Welcome to the Minnesota blog post for Booking Across the USA! I picked Minnesota as I have lived here most of my life. Have you heard of General Mills, Jolly Green Giant Vegetables, 3M Post-it-notes, the story of Paul Bunyan and Babe the Blue Ox, Hiawatha, Lake Superior, the Mississippi River, the Volstead Act, or SPAM? Then you have heard of a few things from Minnesota. Minnesotans Hubert H. Humphrey and Walter F. Mondale are from Minnesota both served as US Vice Presidents. The Mall of America is also in Minnesota.
I used the following books when preparing for this blog post. I found them in the local library and feel they are probably available in other public libraries.
MINNESOTA: A MyReportLinks.com Book, by Stephen Feinstein
This book is full of Internet links, but to access updates is a priced service. So, keep and eye on children visiting the many informative sites. This book is also written at least at a third grade reading level, and higher. The text is fairly dense and the photos are few.
LAND OF LIBERTY: MINNESOTA, by Rebecca Stomstad Glasser
This book would be good for third grade and up, and provides a quick history of the state and major facts. It has “DID YOU KNOW?” inserts that share interesting information such as in 1914 the Red River Lumber Company printed a booklet with cartoons of Paul Bunyan. Paul Bunyan supposedly dug Lake Superior with his shovel. The historical photos, of course, are not that colorful, but this book has quite a few pictures and an appealing format.
Because the Wise Owl Factory Book a Day blog is mostly written for the Pre K through second grade age group, the bingo game printable is something young children could do. Instead of understanding the Mayo Brothers started the world famous Mayo Clinic, younger children could match the pictures and listen to the simple information. The game is intended as a learning opportunity while played. The fabulous clip art is from Phillip Martin free clip art, and is used with his permission. I am thankful he was happy to share for this project. He has great free clip art for students and teachers if you haven’t heard of him before. This free game is in our free eMember area — sign up here by selecting the radio button for free eMembership.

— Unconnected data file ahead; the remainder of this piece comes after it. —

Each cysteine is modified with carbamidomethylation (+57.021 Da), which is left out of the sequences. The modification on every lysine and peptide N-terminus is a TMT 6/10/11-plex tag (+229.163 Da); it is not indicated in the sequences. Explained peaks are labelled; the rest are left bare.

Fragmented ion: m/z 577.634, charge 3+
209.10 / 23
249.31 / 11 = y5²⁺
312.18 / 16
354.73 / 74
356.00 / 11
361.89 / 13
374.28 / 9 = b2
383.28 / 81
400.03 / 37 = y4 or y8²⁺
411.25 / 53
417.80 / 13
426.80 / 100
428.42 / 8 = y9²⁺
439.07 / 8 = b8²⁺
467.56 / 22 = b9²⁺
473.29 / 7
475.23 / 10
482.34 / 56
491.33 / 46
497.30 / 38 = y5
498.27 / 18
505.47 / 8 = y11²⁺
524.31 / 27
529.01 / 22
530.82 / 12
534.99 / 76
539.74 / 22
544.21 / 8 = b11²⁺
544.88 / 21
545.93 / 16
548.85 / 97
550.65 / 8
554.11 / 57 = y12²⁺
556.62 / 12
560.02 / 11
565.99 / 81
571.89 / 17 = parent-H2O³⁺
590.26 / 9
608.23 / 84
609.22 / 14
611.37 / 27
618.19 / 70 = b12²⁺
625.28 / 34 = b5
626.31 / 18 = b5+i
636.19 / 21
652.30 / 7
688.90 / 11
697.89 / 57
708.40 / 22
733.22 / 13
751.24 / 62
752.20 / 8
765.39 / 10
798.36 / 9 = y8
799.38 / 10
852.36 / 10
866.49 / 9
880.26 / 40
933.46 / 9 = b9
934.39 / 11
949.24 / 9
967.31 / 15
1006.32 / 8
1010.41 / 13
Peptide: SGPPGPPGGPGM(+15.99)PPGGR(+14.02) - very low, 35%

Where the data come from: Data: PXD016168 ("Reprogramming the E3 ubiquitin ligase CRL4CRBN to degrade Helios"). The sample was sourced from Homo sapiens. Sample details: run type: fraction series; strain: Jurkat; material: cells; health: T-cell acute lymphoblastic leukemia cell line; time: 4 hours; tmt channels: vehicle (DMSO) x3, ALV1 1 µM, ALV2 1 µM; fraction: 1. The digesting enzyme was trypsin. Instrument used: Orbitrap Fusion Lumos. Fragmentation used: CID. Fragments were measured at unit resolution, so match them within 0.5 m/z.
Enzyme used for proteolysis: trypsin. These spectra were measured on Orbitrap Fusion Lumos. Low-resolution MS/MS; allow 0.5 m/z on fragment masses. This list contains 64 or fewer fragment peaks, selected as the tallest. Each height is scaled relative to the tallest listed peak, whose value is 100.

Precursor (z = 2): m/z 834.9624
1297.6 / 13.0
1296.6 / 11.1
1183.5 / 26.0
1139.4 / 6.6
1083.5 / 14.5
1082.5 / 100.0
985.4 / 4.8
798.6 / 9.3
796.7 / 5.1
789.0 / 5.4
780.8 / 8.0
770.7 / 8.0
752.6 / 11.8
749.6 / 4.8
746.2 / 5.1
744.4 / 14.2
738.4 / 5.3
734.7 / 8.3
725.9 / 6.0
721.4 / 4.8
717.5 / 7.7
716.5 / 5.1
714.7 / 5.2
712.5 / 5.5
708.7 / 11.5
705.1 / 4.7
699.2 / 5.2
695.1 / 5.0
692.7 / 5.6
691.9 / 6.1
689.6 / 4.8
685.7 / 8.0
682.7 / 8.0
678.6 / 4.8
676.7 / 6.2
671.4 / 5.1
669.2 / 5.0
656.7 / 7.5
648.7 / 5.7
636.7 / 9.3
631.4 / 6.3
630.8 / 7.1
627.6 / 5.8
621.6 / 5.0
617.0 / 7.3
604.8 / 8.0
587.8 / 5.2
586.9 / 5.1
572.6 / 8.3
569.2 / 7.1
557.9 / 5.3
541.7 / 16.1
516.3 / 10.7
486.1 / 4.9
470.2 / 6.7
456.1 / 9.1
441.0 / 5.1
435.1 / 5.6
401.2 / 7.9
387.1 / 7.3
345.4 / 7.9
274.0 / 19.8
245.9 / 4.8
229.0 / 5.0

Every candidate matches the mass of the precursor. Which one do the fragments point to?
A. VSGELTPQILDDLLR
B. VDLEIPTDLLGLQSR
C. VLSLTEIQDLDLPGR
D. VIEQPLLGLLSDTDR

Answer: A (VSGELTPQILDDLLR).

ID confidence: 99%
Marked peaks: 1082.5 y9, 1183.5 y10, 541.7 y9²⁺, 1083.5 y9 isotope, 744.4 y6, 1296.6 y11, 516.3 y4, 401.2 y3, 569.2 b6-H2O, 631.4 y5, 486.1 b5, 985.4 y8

I have met people who moved to Minnesota by looking at a map and thinking it was further south than Washington, Maine, and other states. Those people, usually foreign exchange students, did not take latitude into consideration. Minnesota has the northern most point in the contiguous United States. Each year it is cold enough for ice carnivals and snow sculpture activities, such as the ice castle at the MALL OF AMERICA, which was open daily through February 20th. The St. Paul (our capitol city) also has an ice palace as part of its Winter Carnival. Do look at the links, the pictures are stunning.
I’m including the Naniboujou Lodge as it is a tourist highlight and has no phones or televisions in the guest rooms. It is on the shore of Lake Superior in northern Minnesota, yet serves a high tea afternoons during the summer. If you look at photo of the amazing interior painting, you will be amazed to know it has never been repainted since the 1930’s. It would have been a fancy private club had it not been for Black Friday and all that came after that day.
Mining is important in Minnesota today. The Mesabi Iron Range is on the Iron Range of Minnesota. Mines that have closed are being reopened due to China’s need for iron. Recently, new mines are being opened to explore to find copper and nickel. These new efforts are being protested due to environmental damage after effects of the type of mining requires. There are other natural resources as listed on this kids page from the Minnesota DNR.